Flexible working isn’t new to the UK. Traditionally, however, businesses have only used these arrangements when necessary, usually to meet the needs of carers and new parents who have the right to remain in the workforce despite their other responsibilities.

This traditional outlook is steadily changing and employers need to consider that their employees have a legal right to ask for flexible working arrangements. They don’t necessarily need to be a carer or parent to do this and employers must consider the basis of their application fairly.

The UK government sets out guidelines for employers and employees to follow when ‘the right to request’ is being exercised. Legally, employers only need to consider applications from staff members who have worked for them for a minimum of 26 weeks.

If employees are exercising their ‘right to request’, then the following steps are taken:

  1. An employee with 26 weeks of service must put in a statutory application for flexible working hours in writing to their employer.
  2. An employer then has three months to make a decision on the application. Employers must decide in a ‘reasonable manner’.
  3. The employer responds within three months. If they agree, then the employee’s contract must be updated to reflect the decision. If it’s a no, then the employer must back up their decision in writing.

Making a decision in a ‘reasonable manner’ involves the employer taking into account the benefits that a flexible working arrangement can have for both the business and the employee. The employer can look at different types of flexible working arrangements to decide which would be most beneficial. If there’s no reasonable reason to deny the application, then the employer must consent and put into practice a flexible working schedule.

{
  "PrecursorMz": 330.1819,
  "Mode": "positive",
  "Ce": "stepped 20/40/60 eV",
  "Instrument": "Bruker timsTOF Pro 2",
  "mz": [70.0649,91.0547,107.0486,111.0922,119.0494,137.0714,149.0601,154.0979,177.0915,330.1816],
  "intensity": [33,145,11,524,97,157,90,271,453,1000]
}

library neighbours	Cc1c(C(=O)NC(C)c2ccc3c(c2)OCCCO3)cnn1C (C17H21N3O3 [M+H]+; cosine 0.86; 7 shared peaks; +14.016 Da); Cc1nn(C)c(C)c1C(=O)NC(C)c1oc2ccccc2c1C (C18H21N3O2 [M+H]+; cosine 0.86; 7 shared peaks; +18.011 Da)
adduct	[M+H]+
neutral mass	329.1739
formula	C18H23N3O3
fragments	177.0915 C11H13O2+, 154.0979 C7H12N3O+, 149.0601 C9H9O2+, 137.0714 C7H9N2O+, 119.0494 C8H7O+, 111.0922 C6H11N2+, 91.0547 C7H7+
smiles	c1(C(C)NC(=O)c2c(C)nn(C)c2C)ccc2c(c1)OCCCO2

Employers must provide employees with an opportunity to appeal the decision as part of a reasonable process. They also need to be aware of the fact that employees are legally allowed to take them to an employment tribunal if a flexible working hours request hasn’t been considered in a ‘reasonable manner’.

Examples of flexible working schedules

Flexible working encompasses a wide range of different flexible working schedules, each with its own benefits and advantages. Different businesses and companies are best suited to particular flexible schedules, so employers must look at the full range of options available to them. Here are the most popular flexible working schedules in more detail:


Flexitime provides employees with the chance to choose when they start and finish work. Employees must work a set number of hours, but within reasonable limits, they are allowed to set these hours to meet their personal needs. For example, one employee may want to start work at 11 a.m. and finish at 7 p.m., while another employee may prefer to start at 9 a.m. and finish at 5 p.m.